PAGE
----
Donor Embryos - Our Experience

We participated in adopting embryos from two different families through Nightlight's Snowflakes Program.

In our experience, one family wanted a more closed "adoption" (that's how Nightlight views the process), the other wanted an open adoption, and we were comfortable with both.

Embryo donation and embryo adoption are terms that some people use interchangeably.  These terms however can imply a different relationship between the donor family and the recipient couple.   For example, an couple wishing to adopt embryos may need to go through a home study and process similar to a traditional adoption, as is the case with Nightlight.   Embryo donation is often done through a clinic and there is no adoption process required.

Openness in embryo adoption and donation is on a spectrum.  You may receive only basic information and medical history on one end of the spectrum.  On the other, you may negotiate to have a relationship with the family including whatever you both feel comfortable with.

These are our pros and cons from our open and mostly closed embryo adoption experiences.  We adopted eight embryos in total, but unfortunately did not have a baby.


1.  It's a beautiful way to give life to an embryo that would otherwise get destroyed or donated to science.
2.  For some people, religion and spirituality play a big role in adopting embryos.
3.  Compared to traditional adoption, in an open relationship you may have the opportunity to be more picky about the couple on the other end.   The couples may be stable than some traditional adoption birth parents.  Of course,  I completely acknowledge that this statement is a huge generalization and stereotype, but I think there is some truth in it.
4.  You already know how many embryos you will get, compared to trying to make embryos in other ways.
5.  The relationship you develop with the donor family and genetic siblings can be a beautiful thing.  We are still friends with one of our donor families, even though we didn't have a baby from their embryos.   It has become one of our most cherished friendships.
6. The couple on the other end has shared the infertility experience.
7.  Babies can be a reality for many couples.  Why did I wait until #7 to write this? I don't know, but lots of babies have come from from embryo adoption.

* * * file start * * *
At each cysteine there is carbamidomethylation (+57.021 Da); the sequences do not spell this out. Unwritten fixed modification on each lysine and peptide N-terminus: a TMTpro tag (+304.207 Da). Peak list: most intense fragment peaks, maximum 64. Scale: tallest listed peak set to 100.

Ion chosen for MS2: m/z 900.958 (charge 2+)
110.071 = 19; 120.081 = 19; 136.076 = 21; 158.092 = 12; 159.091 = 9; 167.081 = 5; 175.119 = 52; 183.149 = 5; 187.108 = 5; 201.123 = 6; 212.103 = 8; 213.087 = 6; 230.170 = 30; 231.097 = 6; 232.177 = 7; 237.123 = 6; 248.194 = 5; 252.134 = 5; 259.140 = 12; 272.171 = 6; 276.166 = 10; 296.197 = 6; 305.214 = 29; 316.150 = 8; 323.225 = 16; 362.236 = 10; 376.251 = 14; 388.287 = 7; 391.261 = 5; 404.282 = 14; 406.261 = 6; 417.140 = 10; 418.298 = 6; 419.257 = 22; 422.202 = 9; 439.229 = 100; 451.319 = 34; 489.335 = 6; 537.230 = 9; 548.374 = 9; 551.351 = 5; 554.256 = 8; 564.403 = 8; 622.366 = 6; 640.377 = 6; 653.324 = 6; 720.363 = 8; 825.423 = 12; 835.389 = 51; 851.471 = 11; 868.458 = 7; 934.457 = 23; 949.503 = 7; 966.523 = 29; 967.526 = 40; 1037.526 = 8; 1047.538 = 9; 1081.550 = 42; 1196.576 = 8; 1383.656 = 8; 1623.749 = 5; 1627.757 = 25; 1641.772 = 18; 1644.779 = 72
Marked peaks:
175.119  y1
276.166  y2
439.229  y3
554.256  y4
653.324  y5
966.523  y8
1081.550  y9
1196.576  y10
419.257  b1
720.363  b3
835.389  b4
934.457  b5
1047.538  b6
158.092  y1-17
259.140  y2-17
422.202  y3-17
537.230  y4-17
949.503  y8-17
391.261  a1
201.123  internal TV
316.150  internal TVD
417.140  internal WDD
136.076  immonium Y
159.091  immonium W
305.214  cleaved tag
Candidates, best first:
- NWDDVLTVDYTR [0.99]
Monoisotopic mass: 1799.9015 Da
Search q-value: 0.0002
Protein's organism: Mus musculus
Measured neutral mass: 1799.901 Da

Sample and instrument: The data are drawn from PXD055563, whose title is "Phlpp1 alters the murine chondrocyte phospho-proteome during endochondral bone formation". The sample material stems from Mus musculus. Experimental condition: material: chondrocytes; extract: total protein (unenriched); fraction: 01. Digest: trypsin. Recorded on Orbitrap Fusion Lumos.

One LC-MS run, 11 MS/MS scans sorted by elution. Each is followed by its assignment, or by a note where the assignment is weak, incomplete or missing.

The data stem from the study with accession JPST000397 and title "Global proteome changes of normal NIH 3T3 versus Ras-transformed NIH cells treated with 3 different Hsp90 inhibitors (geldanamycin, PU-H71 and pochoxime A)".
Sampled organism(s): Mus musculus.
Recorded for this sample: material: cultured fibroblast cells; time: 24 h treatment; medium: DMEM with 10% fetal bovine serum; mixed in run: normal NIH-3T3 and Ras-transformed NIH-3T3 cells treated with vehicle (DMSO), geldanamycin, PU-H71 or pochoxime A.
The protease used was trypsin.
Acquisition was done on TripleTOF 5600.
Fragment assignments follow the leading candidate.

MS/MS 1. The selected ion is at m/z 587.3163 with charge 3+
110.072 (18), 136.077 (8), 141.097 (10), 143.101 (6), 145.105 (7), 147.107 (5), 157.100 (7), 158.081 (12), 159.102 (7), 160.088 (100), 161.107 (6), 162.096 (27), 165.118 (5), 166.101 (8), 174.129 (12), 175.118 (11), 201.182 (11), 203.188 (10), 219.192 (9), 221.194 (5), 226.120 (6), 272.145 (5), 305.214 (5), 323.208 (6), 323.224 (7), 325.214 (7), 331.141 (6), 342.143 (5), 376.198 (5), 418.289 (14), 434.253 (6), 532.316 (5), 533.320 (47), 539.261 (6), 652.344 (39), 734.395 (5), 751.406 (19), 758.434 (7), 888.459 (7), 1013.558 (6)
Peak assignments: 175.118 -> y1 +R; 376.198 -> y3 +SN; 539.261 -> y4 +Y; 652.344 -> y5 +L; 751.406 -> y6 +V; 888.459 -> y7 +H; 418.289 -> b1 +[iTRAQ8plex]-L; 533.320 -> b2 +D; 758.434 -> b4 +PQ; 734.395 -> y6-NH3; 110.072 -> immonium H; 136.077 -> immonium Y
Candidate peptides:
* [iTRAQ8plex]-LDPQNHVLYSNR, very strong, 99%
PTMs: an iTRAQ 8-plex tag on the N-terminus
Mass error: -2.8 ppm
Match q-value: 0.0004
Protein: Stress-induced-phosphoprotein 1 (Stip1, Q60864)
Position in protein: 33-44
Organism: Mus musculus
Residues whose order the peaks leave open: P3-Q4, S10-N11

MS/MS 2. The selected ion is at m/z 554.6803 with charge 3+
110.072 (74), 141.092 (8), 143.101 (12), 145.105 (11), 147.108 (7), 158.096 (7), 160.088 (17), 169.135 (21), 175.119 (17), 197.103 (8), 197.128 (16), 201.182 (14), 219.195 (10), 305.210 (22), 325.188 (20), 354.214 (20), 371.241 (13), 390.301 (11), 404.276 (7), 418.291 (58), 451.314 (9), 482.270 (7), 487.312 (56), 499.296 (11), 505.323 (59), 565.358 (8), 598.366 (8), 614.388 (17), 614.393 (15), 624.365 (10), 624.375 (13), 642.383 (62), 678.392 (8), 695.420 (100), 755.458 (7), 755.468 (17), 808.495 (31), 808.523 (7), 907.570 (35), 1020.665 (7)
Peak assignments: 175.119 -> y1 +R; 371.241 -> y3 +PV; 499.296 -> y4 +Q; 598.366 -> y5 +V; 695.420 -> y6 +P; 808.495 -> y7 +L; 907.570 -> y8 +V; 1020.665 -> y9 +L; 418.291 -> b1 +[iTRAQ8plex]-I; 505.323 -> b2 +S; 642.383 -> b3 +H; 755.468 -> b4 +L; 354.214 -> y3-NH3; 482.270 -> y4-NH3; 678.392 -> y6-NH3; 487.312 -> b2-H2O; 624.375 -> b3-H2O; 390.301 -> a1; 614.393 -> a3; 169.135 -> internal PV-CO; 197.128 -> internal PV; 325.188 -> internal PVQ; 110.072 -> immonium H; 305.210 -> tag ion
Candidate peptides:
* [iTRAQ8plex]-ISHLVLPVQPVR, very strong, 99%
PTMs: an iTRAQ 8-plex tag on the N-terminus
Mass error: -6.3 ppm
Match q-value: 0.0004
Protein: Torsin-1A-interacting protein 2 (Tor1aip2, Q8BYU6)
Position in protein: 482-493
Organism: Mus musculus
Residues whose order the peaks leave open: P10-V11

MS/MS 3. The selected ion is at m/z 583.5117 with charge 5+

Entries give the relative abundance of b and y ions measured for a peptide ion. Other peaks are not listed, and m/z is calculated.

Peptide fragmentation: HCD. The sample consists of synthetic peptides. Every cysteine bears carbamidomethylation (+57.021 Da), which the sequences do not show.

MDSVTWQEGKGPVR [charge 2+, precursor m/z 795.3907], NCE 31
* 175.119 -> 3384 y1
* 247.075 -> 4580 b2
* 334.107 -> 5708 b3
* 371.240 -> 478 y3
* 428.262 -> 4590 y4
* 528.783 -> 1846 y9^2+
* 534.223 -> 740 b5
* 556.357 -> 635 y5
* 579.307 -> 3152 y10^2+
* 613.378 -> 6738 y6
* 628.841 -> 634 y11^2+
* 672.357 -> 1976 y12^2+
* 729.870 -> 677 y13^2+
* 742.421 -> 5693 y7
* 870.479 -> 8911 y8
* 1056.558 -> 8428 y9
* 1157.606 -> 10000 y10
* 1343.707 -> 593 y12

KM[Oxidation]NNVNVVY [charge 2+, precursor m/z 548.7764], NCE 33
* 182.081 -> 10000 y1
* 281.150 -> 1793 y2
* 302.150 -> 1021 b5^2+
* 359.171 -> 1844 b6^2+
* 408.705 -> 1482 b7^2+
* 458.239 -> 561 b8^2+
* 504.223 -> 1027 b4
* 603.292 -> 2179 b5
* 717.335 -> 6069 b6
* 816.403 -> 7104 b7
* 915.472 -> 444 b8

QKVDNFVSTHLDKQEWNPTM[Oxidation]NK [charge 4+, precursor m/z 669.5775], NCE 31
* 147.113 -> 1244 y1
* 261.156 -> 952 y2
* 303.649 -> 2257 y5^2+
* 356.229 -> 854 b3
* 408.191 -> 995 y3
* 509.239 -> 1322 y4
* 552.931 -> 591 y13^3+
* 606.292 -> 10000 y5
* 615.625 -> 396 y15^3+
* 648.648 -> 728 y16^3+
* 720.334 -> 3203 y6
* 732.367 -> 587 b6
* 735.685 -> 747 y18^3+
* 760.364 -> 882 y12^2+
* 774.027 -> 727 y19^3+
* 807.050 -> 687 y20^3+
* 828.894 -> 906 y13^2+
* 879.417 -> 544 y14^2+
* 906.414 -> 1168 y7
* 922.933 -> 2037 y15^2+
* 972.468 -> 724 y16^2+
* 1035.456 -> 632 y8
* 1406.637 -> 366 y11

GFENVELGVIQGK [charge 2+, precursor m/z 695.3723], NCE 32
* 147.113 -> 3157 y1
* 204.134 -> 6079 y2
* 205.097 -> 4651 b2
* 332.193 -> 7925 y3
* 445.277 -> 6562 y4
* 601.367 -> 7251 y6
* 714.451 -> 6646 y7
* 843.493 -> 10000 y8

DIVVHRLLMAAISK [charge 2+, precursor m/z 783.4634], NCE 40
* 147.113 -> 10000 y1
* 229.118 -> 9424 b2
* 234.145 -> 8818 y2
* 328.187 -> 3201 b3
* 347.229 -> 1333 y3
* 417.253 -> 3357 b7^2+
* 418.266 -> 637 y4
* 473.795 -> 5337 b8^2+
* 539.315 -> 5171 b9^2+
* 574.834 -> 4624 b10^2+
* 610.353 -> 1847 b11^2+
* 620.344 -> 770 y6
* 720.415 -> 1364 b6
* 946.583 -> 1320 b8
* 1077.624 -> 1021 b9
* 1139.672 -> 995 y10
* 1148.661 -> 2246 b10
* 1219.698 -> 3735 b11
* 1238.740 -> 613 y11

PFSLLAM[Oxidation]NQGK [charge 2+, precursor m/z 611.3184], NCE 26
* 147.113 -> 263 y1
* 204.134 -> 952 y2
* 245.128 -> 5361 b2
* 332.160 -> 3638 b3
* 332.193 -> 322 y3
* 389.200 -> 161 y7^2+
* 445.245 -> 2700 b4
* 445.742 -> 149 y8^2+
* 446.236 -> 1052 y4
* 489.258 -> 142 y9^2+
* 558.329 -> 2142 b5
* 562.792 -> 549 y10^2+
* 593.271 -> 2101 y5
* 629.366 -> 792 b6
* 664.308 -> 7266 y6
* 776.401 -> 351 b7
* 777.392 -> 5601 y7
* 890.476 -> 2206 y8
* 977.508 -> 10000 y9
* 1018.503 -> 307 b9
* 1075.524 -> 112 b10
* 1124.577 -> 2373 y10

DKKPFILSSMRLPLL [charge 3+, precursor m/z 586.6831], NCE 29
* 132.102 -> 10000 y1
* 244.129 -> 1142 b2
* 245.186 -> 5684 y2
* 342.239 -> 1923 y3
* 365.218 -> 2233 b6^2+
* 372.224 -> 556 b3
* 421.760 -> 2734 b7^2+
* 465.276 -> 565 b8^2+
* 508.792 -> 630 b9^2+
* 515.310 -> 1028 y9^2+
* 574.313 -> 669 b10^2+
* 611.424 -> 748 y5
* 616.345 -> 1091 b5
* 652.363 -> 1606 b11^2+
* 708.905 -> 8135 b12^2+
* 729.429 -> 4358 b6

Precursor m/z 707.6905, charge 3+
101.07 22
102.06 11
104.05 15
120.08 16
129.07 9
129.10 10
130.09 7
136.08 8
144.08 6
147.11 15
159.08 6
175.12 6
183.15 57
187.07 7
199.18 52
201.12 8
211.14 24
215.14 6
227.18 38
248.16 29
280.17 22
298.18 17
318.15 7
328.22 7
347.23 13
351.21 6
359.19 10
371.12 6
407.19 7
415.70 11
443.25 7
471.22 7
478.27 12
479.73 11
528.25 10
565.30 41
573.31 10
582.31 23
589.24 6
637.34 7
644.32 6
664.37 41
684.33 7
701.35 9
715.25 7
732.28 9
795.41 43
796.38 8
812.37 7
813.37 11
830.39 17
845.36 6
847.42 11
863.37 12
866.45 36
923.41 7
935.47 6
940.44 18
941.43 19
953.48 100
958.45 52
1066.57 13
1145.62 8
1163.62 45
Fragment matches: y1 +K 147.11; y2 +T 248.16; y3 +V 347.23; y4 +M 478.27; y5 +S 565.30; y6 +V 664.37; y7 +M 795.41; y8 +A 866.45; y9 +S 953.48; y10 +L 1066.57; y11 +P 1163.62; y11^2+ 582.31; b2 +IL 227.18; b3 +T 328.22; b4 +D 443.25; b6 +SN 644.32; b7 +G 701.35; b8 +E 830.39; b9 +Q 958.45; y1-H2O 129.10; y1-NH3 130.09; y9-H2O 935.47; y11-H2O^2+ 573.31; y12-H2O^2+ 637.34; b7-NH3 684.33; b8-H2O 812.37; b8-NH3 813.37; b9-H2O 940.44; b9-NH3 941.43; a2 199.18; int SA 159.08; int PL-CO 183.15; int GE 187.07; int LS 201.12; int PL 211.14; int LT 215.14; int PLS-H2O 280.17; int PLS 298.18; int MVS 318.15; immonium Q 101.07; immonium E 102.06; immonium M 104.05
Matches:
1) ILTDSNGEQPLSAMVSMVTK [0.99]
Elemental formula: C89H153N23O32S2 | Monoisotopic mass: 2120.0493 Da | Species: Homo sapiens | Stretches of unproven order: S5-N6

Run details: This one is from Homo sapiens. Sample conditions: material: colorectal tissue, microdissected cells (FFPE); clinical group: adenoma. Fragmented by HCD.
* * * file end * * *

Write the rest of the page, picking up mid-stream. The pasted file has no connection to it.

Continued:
8.  For some couples, it can be a helpful that neither couple will be genetically related to the child, as opposed using donor egg or donor sperm.


1.  It can cost be expensive, and you may not end up with a baby after all of your bills.
2. Donor embryos are often a lower quality than donor egg embryos.  They were created from people with fertility problems.  Some agencies and clinics may not emphasize how this may affect your chances of having a healthy baby.  This is a tremendously important factor that is overlooked by many couples.

Other thoughts:

  • Embryo adoption and donation agencies are usually able to offer much more information on the genetic family.  This option is more expensive usually, because it can involve the completion of a home study.  It may also take more time than getting embryos from a fertility clinic, depending on your clinic's waiting list.  
  • I would suggest getting detailed information about the couple's infertility history.  Was it male factor or female factor infertility (or both?) What are the ratings of the embryos? What day were they frozen on?  If the biological "parents" have other biological children, what is their health status?  How many miscarriages did the couple have before fertility treatments and during?  These are important things to know.  What was the age of the female partner when the embryos were made?  
  • Remember that infertility patients will often use their best rated embryos first.  The remaining embryos will usually be of lower quality.  
  • How were the embryos frozen? Are there several in one straw? This could mean that you would have to thaw them all at the same time, even if you wanted to only use one at a time.  Embryos can be refrozen, but there is a risk of doing this. 
  • As mentioned before, when working with a third party agency, the donor family may be screened differently than getting donated embryos from a fertility clinic.  As a result, you may receive different information about the donor family.  At Nightlight, we received a scrapbook type package of information that the donor couple made up about themselves including pictures and descriptions of themselves and their children.
  • Ask about the clinic or agency's rematching process.   What is the cost and process if a pregnancy results but ends in miscarriage, stillbirth or infant death?  It's sad to think about but it's easier to ask the questions before this happens.  I know couples who have had these scenarios happen.
  • What if any relationship do you want to have with the genetic family?  What about genetic siblings? What access will you have to medical or other information?

Did you or someone you know have an experience with donated or adopted embryos? What were their experiences like?  Feel free to share your thoughts and experiences, I'd like to hear about them.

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